A UN vehicle travelling through South Sudan (Photo: Rex Features)
A UN vehicle travelling through South Sudan (Photo: Rex Features)


Humanitarian aid workers’ #MeToo moment has been a long time coming

And Megan Nobert, who was raped while working as an aid worker, has been at the forefront of an open conversation. Sophie Wilkinson reports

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By Sophie Wilkinson on

“August 20 2017 was a very difficult moment for me… there was quite a long mourning period, it genuinely felt like grief, like something or someone had died.” Megan Nobert, a humanitarian and lawyer from Canada, was working in South Sudan in 2015 when she was drugged and raped by another aid worker. But that’s not what made her grieve last summer. What felt like loss was the closure of the NGO Nobert had set up to provide other aid workers with an opportunity to “break the silence against and within the humanitarian and development community”. In the two years it had been running, before funding streams dried up, Report The Abuse collected more than 1,000 accounts of aid workers who’d been abused by others within the humanitarian community.

And, right now, Report The Abuse seems more vital than ever, because humanitarian crisis zones are having their very own #MeToo moment. While it’s long been reported that women and girls are at risk of sexual violence in crisis zones, it’s clearer than ever that some of the aid workers tasked with helping those suffering have exploited them. Not only have men raped, or coerced into sex, vulnerable women and young girls – some underage – in exchange for money, food and sometimes phones, but there are indications that their employers – big-name charities such as Oxfam and Save The Children – have been covering up, or refusing to investigate or address, these crimes.

“It’s endemic in the sector,” explains Nobert, over Skype from Beirut, where she now lives and works. “That’s not to suggest every aid worker is either committing violence or abuse, but it’s certainly a problem, and because we’ve been struggling to address it, the problem’s got bigger and it’s allowed serial perpetrators to have full run.”

In areas of crisis, “gender and power dynamics” slip down the register of priorities, Nobert explains. “A lot of humanitarian work in, say, Syria, is triage. You’re trying to maintain basic needs at best. So, having a long-term conversation about women’s empowerment seems a bit too early.”

And this goes for humanitarian aid workers, too. There’s a “gender drain” of women leaving to fulfil family-care requirements – either for children or parents – which leaves a certain power imbalance: “Our leadership is still overwhelmingly men and the humanitarians entering the field are overwhelmingly women.”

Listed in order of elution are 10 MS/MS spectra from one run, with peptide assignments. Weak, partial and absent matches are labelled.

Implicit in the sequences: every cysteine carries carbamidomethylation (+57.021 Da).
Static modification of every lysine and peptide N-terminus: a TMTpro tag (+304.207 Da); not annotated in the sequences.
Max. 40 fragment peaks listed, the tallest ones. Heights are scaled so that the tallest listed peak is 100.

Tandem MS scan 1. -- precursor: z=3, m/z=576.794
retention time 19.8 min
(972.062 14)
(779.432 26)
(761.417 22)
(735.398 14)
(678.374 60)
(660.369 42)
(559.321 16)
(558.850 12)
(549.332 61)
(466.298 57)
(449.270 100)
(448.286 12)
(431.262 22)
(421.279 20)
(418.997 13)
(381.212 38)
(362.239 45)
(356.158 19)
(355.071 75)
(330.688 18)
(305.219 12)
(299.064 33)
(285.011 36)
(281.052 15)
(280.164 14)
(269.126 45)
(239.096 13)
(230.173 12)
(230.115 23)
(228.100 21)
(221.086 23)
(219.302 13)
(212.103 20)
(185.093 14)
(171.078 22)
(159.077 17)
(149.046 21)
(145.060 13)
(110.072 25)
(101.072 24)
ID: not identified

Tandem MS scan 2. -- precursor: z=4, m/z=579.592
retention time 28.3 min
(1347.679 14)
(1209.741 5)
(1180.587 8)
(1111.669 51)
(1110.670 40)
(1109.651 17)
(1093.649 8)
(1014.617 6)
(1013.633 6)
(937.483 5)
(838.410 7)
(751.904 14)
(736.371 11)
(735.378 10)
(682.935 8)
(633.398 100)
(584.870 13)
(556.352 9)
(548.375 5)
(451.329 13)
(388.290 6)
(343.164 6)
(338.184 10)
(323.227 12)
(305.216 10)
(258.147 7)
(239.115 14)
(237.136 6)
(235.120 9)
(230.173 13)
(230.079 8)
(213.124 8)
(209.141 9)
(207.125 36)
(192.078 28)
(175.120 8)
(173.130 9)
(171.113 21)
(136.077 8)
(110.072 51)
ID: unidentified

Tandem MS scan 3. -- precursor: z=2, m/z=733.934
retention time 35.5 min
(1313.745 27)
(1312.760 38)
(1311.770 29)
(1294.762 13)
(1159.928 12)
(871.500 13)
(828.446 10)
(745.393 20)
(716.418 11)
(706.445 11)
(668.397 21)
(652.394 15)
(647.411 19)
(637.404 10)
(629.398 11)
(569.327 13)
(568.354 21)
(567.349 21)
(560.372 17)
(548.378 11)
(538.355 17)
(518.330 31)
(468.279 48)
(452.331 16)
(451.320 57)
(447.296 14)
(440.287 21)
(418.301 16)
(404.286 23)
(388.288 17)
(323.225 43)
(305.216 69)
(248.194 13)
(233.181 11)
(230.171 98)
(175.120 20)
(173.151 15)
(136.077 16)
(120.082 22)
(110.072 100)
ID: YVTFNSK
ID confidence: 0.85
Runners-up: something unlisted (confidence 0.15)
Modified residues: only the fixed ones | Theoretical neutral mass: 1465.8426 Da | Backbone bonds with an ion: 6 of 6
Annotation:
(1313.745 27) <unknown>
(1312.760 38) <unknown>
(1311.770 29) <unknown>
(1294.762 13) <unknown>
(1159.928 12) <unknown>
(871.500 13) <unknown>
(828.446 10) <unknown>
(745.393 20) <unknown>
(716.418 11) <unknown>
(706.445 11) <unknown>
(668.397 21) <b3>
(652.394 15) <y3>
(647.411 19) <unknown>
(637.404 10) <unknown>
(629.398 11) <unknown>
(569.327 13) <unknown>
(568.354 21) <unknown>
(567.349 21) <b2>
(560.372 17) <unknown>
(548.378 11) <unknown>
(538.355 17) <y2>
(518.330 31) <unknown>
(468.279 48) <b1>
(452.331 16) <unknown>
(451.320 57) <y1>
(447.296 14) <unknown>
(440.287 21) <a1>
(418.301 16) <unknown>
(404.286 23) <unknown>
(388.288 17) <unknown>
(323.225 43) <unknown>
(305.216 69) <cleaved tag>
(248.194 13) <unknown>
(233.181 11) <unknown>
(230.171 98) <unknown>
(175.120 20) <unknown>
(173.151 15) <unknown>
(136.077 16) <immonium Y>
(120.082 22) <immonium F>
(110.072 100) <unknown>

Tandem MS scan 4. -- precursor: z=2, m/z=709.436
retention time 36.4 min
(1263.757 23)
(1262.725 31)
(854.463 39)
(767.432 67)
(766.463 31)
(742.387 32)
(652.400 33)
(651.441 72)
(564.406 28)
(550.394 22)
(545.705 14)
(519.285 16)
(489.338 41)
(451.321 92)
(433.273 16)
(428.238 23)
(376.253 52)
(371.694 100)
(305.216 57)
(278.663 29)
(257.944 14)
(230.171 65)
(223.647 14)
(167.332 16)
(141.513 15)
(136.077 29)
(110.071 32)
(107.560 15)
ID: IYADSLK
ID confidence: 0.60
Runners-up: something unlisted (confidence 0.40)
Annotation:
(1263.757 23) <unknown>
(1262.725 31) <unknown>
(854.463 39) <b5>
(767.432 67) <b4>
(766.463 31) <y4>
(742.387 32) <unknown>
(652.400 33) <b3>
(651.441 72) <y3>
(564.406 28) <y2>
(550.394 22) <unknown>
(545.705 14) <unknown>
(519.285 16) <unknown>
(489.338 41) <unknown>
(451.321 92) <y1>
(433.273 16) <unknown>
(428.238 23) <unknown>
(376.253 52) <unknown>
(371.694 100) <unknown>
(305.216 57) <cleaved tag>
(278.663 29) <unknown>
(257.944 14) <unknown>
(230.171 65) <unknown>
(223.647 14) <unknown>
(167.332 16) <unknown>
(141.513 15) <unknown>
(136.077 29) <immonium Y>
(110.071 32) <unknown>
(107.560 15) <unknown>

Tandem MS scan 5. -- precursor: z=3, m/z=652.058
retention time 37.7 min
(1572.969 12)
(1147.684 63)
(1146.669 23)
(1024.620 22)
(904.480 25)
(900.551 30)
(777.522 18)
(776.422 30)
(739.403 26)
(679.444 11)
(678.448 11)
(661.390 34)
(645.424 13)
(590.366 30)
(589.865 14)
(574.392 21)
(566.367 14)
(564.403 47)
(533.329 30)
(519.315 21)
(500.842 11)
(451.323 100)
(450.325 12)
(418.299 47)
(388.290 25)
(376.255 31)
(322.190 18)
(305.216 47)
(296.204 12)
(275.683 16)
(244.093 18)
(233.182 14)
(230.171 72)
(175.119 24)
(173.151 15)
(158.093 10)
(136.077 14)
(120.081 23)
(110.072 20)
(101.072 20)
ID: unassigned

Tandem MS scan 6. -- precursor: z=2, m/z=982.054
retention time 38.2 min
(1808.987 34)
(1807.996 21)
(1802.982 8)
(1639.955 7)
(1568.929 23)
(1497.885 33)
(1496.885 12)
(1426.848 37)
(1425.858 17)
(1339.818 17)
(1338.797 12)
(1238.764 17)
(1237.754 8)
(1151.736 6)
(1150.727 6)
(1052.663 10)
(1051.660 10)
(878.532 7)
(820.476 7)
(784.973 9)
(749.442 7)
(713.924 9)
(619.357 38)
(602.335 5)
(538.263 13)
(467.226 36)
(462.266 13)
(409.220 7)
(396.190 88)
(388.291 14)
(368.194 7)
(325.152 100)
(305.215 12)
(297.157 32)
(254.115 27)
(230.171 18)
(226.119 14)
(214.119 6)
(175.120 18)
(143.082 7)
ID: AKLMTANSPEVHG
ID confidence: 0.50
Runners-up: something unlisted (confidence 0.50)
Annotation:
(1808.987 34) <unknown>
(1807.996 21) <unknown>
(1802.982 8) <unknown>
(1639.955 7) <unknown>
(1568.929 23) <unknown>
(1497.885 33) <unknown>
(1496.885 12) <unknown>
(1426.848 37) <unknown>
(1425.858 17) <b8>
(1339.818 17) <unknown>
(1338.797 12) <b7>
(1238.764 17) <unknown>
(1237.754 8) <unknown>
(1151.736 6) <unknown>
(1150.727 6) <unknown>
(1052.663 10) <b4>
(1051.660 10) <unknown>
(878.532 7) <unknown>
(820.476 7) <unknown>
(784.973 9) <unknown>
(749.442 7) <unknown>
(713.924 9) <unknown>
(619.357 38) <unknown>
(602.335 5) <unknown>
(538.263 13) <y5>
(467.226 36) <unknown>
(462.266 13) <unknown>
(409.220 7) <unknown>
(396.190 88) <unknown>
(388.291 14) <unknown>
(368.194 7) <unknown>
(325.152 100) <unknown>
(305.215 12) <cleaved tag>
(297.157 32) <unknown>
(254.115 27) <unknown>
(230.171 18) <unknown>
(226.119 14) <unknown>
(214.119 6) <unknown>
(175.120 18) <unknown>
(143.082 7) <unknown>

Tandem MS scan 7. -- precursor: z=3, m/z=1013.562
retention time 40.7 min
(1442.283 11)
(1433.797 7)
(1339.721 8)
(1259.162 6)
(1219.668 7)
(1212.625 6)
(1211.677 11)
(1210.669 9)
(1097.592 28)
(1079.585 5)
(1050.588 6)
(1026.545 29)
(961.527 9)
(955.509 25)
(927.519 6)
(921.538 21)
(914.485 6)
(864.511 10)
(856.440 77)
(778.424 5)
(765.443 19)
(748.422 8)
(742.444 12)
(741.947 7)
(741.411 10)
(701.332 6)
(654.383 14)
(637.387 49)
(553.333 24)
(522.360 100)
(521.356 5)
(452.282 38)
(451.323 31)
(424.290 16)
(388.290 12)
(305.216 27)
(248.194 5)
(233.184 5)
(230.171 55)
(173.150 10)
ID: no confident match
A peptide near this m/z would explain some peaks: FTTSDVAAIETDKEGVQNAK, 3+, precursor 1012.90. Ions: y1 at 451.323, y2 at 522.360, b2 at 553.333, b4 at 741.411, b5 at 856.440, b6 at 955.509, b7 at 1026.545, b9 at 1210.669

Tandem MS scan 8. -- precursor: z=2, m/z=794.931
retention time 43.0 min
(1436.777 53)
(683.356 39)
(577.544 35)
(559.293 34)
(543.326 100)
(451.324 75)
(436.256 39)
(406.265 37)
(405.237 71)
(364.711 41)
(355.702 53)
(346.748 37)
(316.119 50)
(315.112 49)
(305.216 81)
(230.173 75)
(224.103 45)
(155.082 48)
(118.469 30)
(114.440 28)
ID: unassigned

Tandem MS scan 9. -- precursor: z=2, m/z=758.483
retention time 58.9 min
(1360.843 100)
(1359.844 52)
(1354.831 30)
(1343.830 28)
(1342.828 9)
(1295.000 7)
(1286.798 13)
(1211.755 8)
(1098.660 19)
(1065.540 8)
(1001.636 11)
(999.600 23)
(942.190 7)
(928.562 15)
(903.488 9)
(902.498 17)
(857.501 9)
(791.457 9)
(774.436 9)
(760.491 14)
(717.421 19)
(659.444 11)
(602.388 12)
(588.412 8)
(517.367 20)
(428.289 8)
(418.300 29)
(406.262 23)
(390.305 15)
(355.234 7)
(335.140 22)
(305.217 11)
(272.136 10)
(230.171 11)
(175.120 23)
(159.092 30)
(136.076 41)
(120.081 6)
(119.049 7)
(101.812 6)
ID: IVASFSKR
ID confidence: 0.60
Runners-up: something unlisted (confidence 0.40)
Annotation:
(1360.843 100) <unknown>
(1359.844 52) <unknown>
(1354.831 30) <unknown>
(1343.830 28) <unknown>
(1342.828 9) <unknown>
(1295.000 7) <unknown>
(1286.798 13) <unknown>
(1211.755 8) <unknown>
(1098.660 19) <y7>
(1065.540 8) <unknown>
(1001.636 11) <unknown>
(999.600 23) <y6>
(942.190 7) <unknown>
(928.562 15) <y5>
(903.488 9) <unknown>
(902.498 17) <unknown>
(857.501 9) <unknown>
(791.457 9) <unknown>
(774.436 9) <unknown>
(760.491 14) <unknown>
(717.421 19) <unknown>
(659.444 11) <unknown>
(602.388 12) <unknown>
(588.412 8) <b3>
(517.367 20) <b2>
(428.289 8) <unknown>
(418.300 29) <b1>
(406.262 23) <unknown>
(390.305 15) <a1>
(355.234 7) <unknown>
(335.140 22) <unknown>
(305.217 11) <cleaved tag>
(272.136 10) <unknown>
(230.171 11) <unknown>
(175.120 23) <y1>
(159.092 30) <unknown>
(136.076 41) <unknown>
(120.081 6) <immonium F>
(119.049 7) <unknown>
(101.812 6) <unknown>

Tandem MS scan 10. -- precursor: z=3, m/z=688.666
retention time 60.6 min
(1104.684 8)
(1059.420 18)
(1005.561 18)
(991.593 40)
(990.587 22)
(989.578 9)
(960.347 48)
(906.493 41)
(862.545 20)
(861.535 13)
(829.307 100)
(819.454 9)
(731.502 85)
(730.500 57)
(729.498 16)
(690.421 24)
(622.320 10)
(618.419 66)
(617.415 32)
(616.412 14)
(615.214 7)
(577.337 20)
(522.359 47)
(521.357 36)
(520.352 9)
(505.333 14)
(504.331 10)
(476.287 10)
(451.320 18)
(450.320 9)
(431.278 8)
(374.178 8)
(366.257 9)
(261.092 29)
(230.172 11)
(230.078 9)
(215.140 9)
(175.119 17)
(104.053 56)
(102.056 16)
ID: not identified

In the basest terms, men are in charge not only of the beneficiaries but also the women who set out to help the beneficiaries. And, as well as the cultural expectation that a woman’s place caring for the needy is at home, rather than away, there’s a cultural expectation of humanitarian women’s guilt.

Even in a fairly well-run camp you can spend an entire day listening to women who’ve been raped, mass raped, or have lost children. It’s not possible to not be affected by it

“There’s a falsehood in perpetuating that martyred image of humanitarian action, it’s led to a lot of mental-health problems like burnout and PTSD,” says Nobert. “We may not experience violence but even in a fairly well-run camp you can spend an entire day listening to women who’ve been raped, mass raped, or have lost children. Women tell you how they’ve had to put babies down and walk away because they can’t feed them. It’s not possible to not be affected by it.”

Trying to deny trauma’s ripple has two impacts. Firstly, “We can’t do good work when we’re unhealthy.” Secondly, “This martyred, ‘I don’t have a right to complain even if I’m struggling’ mentality has led to a lot of sexual violence experienced by aid workers not being reported. There’s this idea that ‘All that happened to me was…’ We justify a lot of these actions without meaning to.”

If women – who could perhaps influence attitudes towards preventing violence against women and girls, locally – are numb to their own experiences, where does that leave the beneficiaries?

Perhaps Report The Abuse should be relaunched, I suggest. “I don't necessarily think it needs to exist again. Professionally, it was satisfying to be heard, the [number of] survivors who came forward was far beyond what I ever could have imagined. And, personally, it was a huge part of my healing – I set up Report The Abuse only seven months after I had been raped and only three weeks after going public.

“While I didn’t feel like we closed on the right note, my message then was this problem shouldn’t be within one one-woman NGO. It needs to be owned by every organisation, everyone needs to be better, and I think that’s now being shown in the actions different organisations are taking in light of different revelations.”

When Report The Abuse started, only “15 per cent of humanitarian organisations had any kind of policy or procedure relating to sexual violence in the workplace”. That figure is now three times higher, she says.

Speaking out – and challenging organisations to step up to the plate –  has made a change so far, and Nobert is hopeful that this is only the beginning: “I guarantee there are many more revelations to come. And every single revelation is women coming forward, and that represents another step on the concrete path to doing better.”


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A UN vehicle travelling through South Sudan (Photo: Rex Features)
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